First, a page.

After Stress Test #1 Fail, I decided to go prepared to Test #2: a half-caf loaded with ice, milk, and a ton of enda-Splay. Normally just one of these things (something caf, something cold, something sweet) gets him going but I wasn't taking chances. And the poor kid's heartrate went off like a racehorse and they made me move on my side. But we did pass within 20 minutes, so, um, yay? Oh and also? It was 9 a.m. This is important. So yesterday, Test #3, I tried the middle ground: decaf iced tea with sweetner. On the way down in the car he was gyrating and kicking so much I had to grip the steering wheel and focus. We got there, got settled in the comfy chair, and . . . out. Naptime. 10 a.m. is naptime. It has been historically since I've been feeling movement, and I'm guessing it's because 10 a.m. is usually my most active time of the day and normally not paying attention so he zips out. He wakes up around lunch, and goes pretty much nonstop until I fall asleep. A few kicks and turns in the a.m., and then out for the pre-luncheon siesta. Sadly, every goddamn NST I have scheduled is at 10 a.m. and we can't reschedule unless I'm interested in July.
We are screwed.
Anyway, we failed again (though not as badly, I got him to kick a few times at the end) and were sent to the biophysical u/s where we also sat around and poked and waited until he felt like moving.
Lo and behold, Dr. Hotshit was reading the NST results, and we had a nice little chat in the hallway. She told me even though I didn't likely buy it, what she saw today was passing, normal, fine. We went over his overall movement, how he compares to Bella in the "moves most of the time" department, except more uncomfortable. (Monday night watching basketball half asleep, it felt someone was rearranging my organs ("This would look much better over HERE,") and occasionally giving my lower rib a swift chop. I kept wincing and repeating "Movement is good. Movement is good.") She said schedules were good things, and he's clearly on one as evidenced by last Tuesday. She concluded that this last bit of the pregnancy was going to be the most stressful and was very sympathetic to my angst.
At which point the baby shifted his ass from my right side to my left while kicking a leg up and she saw the whole thing through my t-shirt and said, "See! He's moving now!"
I told Mr. ABF my concern is that subconsciously perhaps I want this child so much that I'm making this shit up. Is that even possible? I feel my rational self is overly -concerned with movement, but maybe the wee voice in my head is telling me everything is fine when it's not? Maybe these are contractions, not movements? (As if that appendage sticking out a good 1.5" from my side the other night was a contraction; and the NST's show absolutely nothing in that department). I guess what I want is a health professional to confirm and validate the extraordinary kick-boxing routine that happens daily.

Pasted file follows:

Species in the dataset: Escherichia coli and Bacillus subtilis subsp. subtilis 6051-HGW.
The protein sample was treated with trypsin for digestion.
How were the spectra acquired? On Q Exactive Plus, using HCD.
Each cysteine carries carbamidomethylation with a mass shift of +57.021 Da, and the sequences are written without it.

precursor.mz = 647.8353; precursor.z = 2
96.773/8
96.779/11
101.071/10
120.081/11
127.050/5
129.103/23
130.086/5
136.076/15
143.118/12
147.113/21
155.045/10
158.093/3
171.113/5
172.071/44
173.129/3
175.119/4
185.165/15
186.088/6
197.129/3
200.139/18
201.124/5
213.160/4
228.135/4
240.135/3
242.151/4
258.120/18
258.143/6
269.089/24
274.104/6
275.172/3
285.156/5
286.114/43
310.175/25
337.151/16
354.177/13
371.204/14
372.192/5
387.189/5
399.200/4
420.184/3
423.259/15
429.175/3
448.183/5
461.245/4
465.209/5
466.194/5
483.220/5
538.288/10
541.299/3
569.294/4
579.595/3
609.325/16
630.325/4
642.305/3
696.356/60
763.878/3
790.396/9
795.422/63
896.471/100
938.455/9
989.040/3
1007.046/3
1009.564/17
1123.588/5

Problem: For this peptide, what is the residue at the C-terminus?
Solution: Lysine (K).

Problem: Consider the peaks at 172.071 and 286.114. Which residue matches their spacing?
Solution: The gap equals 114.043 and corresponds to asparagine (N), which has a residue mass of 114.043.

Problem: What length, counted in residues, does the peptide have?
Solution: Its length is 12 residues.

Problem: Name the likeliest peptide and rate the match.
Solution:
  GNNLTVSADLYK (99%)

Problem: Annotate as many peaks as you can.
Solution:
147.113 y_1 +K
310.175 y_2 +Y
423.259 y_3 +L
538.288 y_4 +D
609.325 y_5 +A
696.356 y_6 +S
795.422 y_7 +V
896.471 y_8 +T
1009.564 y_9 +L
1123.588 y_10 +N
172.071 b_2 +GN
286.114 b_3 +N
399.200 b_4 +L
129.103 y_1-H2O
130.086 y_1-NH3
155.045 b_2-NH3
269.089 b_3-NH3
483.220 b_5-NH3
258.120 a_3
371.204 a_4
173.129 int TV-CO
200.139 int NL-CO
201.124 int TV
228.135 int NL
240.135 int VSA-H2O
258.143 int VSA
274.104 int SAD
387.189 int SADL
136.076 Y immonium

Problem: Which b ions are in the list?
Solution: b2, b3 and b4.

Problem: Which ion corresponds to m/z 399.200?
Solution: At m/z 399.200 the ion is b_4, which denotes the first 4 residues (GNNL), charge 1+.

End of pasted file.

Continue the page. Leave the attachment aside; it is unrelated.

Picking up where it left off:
Fuck the middle ground, big guy: Friday I'm freebasing coffee grounds and popping easter candy in the car on the way down. You're gonna hafta deal.
At a therapy appointment within a month or two of Maddy dying, I remember walking through my progression of rationalization regarding no more kids. I would have another, but I would be bereft if I didn't have a girl. If I had a girl, I don't know what I'd name her, because I felt like the best names were gone. And bam, lightbulb, what I really want is Maddy back, not another baby.
I felt that way for quite some time.
When we finally decided to give this one more go, I was rather torn as to what I wanted. On the one hand, prior to Maddy, I think I always wanted a boy. Stranger boy babies roaming around public spaces used to just jump into my heart and rend it into a thousand shreds; girls never. They did nothing for me. I honestly never encountered a girl baby that made me want to procreate like the boys did. One sweet boy on a jogging path who accidentally turned and called me "Mommy" transformed me into a veritable pile of goo -- I may have flushed my pills upon my return home. I thought both Bella and Maddy were boys prior to birth (they were surprises).
And I thought now a boy would be nice: it would be different, it would signal the difference. This was a completely separate decision, a totally distinct child. There would be no "replacement" bullshit talk. I would never accidentally refer to him as "Maddy."